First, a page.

The Greene County Board of Supervisors received an update on the county’s strategic plan at its July 9 meeting. The board usually updates its plan at the beginning of each calendar year, but the April state date for new County Administrator Mark Taylor postponed it until mid-year.
Taylor led last Tuesday’s presentation with an update on the county’s fiscal management policy. Taylor said that at this time it is in draft form.
“My desire is to hold those proposed policies up against some best practices that are available from other localities and the state and try to revise those policies further,” he said.
A refined draft on fiscal management policies is expected by early fall.
Also in the draft stage, Taylor noted, is the county facilities plan.
“We need to envision how the future needs of our county staff’s and constitutional officers’ spaces and other needs might actually be met in practical terms and affordable terms on the ground here in Greene County,” Taylor said.
He also suggested a tour of the current county facilities to the board in order to better envision the best uses of the spaces. The board unanimously agreed, with Chairman Bill Martin, Stanardsville, adding vacant county properties to the tour.
“I think there are several parcels out there, some we know about and some we don’t all know about. For planning purposes, it might be beneficial for us to at least know where they are,” Martin said.
The facilities tour is slated for Sept. 10, the date of the board’s regularly scheduled meeting, at 4 p.m.
On the note of facilities, Taylor added that the board is eager for the completion of the latest construction as part of the school’s capital improvement plan (CIP). The current construction at William Monroe High School is scheduled to be completed Aug. 9. Taylor added that a future site for another elementary school in Ruckersville is in its very early stages.
Taylor next addressed code and ordinance audits, as well as zoning ordinance revisions.
“One of the things that I’ve noticed in my short time here is that we have had before us a number of land use applications that have predominantly, if not entirely, been residential. It’s led me to ask questions of the planning staff about how balanced are our mixed-use provisions? What do you do in our comprehensive plan to set aside land for future employment centers?” Taylor said.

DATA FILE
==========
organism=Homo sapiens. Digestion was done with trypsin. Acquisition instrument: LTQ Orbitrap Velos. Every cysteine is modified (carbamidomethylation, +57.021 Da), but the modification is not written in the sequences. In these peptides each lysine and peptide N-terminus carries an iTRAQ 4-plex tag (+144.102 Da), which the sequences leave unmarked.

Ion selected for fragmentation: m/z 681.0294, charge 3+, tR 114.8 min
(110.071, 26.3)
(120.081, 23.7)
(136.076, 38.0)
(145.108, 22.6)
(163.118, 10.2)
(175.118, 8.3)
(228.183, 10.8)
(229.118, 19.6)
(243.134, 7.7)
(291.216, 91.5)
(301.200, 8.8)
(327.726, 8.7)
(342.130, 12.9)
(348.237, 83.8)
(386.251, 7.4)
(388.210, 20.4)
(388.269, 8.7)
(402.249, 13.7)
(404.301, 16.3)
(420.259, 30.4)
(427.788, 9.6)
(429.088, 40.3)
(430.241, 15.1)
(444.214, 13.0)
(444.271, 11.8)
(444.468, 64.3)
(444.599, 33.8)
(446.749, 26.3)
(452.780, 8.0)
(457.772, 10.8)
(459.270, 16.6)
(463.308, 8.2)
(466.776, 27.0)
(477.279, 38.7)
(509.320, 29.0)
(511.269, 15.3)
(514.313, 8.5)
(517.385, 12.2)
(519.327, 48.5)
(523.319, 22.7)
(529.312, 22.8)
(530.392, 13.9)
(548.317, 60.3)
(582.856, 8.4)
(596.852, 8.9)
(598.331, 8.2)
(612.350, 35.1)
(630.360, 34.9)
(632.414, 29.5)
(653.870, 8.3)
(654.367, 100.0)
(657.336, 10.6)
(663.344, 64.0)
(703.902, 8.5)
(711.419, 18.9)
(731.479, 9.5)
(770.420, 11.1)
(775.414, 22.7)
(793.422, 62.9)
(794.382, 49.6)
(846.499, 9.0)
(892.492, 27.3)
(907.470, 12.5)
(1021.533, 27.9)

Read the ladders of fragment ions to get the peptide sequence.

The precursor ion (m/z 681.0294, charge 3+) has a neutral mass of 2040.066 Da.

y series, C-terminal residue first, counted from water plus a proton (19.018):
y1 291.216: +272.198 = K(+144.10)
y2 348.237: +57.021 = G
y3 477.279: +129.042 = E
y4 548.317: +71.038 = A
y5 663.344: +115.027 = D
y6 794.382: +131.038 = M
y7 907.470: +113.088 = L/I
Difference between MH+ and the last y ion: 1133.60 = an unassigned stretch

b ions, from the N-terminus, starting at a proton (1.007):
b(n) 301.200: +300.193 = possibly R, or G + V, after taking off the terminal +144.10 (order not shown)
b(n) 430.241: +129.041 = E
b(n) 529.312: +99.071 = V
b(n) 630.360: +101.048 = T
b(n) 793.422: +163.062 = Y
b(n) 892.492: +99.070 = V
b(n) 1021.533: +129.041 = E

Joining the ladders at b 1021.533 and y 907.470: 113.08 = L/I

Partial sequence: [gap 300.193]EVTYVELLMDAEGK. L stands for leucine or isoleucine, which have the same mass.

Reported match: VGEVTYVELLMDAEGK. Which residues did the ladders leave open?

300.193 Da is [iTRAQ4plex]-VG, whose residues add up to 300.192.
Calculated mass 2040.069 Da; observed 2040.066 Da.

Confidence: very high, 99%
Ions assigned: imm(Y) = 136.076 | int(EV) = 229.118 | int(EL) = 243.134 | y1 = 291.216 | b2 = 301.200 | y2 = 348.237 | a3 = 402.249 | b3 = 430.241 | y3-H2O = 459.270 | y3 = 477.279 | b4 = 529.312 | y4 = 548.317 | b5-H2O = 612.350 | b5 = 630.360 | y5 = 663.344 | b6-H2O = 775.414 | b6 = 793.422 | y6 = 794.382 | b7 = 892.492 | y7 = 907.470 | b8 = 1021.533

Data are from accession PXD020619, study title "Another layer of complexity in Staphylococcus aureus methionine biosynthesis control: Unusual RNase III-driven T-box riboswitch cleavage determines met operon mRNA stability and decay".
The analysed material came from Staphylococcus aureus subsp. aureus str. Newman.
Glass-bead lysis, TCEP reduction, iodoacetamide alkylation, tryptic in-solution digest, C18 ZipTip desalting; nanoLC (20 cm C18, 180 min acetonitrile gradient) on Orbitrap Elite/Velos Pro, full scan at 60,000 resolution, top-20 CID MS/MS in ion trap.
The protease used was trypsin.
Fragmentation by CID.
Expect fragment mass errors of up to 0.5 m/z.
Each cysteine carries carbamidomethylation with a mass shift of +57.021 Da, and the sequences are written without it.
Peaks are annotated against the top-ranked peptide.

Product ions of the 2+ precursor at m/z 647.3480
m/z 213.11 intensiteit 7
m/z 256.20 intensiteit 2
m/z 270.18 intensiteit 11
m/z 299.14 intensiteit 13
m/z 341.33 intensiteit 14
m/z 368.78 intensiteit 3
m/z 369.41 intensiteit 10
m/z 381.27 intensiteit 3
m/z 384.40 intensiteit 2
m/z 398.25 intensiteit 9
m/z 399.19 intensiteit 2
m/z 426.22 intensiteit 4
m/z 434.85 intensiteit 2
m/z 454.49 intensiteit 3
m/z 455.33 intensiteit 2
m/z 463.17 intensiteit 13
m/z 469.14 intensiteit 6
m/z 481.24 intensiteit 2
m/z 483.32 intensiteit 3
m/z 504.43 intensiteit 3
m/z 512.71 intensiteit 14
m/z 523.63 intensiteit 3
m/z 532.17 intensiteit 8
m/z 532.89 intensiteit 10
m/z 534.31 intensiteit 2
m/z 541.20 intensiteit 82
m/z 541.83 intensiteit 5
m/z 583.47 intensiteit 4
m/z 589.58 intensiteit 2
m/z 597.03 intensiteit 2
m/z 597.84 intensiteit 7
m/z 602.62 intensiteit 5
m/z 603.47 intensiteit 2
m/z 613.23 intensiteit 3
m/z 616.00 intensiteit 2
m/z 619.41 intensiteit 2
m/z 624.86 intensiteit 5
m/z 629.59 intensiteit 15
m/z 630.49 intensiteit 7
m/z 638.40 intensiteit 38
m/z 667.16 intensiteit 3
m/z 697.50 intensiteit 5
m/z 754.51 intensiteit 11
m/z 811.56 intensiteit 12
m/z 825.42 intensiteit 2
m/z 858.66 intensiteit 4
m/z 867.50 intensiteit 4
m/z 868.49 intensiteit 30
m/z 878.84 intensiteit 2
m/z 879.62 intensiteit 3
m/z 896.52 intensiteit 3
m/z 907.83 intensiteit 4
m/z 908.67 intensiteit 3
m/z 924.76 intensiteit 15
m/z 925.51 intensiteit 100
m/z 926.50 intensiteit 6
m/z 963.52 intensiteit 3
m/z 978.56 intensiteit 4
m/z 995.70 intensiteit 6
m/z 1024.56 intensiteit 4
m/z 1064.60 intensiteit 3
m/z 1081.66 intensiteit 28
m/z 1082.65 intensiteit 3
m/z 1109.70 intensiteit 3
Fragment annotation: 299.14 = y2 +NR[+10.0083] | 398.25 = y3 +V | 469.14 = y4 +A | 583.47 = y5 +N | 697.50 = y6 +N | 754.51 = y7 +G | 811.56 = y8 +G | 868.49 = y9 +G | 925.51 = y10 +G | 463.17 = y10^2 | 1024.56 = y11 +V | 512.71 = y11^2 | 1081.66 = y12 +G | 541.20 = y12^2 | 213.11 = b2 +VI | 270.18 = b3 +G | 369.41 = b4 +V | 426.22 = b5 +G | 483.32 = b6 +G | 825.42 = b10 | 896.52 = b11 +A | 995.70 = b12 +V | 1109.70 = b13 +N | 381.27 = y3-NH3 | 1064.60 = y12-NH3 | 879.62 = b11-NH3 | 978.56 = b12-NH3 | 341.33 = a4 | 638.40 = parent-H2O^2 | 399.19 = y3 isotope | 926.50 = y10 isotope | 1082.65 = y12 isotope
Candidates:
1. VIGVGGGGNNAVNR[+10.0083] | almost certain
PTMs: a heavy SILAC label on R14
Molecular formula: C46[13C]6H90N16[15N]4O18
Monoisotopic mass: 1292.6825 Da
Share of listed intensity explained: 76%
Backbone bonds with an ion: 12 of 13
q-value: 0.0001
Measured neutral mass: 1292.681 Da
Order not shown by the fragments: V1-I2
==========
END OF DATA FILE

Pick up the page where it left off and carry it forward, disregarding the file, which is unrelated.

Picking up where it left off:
From 2000-19 Greene County saw 2,565 additional single-family units, with 555 in the last five years. The American Community Survey projects the population of Greene County to be 25,596 in another 20 years, which may equate to 3,000 new additional dwelling units.
In addition, Greene County residents who also work in Greene is only around 15%. Taylor would like to see the number of residents commuting decrease. The presentation noted the current parking ratio for business districts, current height restrictions in business districts, necessary ratio for residential and commercial development in a planned unit development (PUD) and the deficiency of potential incentives as potential barriers to employment centers in the county.
“The problem has become can we grow more employment opportunities in county and thereby increase our 15%? These are small fixes, small changes, in our ordinances that can address these potential barriers,” Taylor said. “I don’t want to be taken as suggesting that there is any need for major change. Quite the contrary, we’re a healthy and growing community. We’re seeing changes in our housing types. We are recovering as a community from the recession. We have some opportunity for growth to continue, and we have an opportunity to grow our non-residential tax base, reduce our out-commute rate and improve the balance of our tax base in our community.”